Report to Congress on U.S. Ground Forces in the Indo-Pacific

The following is the May 6, 2022 Congressional Research Service report, U.S. Ground Forces in the Indo-Pacific: Background and Issues for Congress. From the report Since the end of the Second World War in 1945, the U.S. military has maintained a significant and enduring presence in the Indo-Pacific region. In the past, the United States’ […]

The following is the May 6, 2022 Congressional Research Service report, U.S. Ground Forces in the Indo-Pacific: Background and Issues for Congress.

From the report

Since the end of the Second World War in 1945, the U.S. military has maintained a significant and enduring presence in the Indo-Pacific region. In the past, the United States’ strategic approach to the region has varied greatly. From September 11, 2001, until almost the next decade, strategic emphasis was placed largely on global counterterrorism, primarily focused on U.S. Central Command’s (USCENTCOM’s) and later U.S. Africa Command’s (USAFRICOM’s) areas of operation. Starting around 2004, the George W. Bush Administration began to consider strengthening relations with allies in Asia and potentially revising U.S. doctrine and force posture in the region to improve U.S. capabilities.

In 2011, the Obama Administration announced the United States would expand and strengthen its existing role in the Asia-Pacific region. Referred to as the “Rebalance to Asia,” this strategic shift away from counterterrorism was intended to devote more effort to influencing the development of the Asia-Pacific’s norms and rules, particularly as China was emerging as an ever-more influential regional power.

While many view the Indo-Pacific as primarily a Navy- and Air Force-centric region, the Army and Marine Corps have a long and consequential presence in the region and are modifying their operational concepts, force structure, and weapon systems to address regional threats posed primarily by North Korea and China. The Army and Marines each play a critical role in the region, not only in the event of conflict but also in deterrence, security force assistance, and humanitarian assistance operations.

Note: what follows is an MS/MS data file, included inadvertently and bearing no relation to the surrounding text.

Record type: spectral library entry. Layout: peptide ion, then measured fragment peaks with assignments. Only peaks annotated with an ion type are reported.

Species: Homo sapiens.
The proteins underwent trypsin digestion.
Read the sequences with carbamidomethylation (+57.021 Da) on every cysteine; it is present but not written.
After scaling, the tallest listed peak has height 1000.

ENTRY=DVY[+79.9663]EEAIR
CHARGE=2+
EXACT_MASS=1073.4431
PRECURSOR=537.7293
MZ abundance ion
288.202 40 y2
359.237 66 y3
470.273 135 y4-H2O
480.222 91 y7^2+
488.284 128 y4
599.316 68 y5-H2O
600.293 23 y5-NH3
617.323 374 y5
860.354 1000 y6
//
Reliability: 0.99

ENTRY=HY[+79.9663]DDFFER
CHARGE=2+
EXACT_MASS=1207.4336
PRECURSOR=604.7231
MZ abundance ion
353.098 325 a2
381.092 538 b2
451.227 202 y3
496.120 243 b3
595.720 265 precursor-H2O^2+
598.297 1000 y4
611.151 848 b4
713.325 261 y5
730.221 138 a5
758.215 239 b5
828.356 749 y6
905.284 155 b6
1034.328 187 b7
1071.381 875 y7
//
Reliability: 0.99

Congress continues to play an active and essential role in Indo-Pacific security matters. The Pacific Deterrence Initiative (PDI), created by the FY2021 National Defense Authorization Act (NDAA; P.L. 116-283, §1251) is just one example of congressional involvement in regional security efforts. The February 2022 Russian invasion of Ukraine and its present and future implications for European and Indo-Pacific security will likely increase both congressional interest and action in the near term and for the foreseeable future.

Potential issues for Congress include:

  • the role of U.S. ground forces in the Indo-Pacific region,
  • the posture of U.S. ground forces in the Indo-Pacific region,
  • U.S. ground forces execution of regional wartime missions, and
  • the potential impact of the Ukrainian conflict on U.S. ground forces in the Indo-Pacific region.

Download the document here.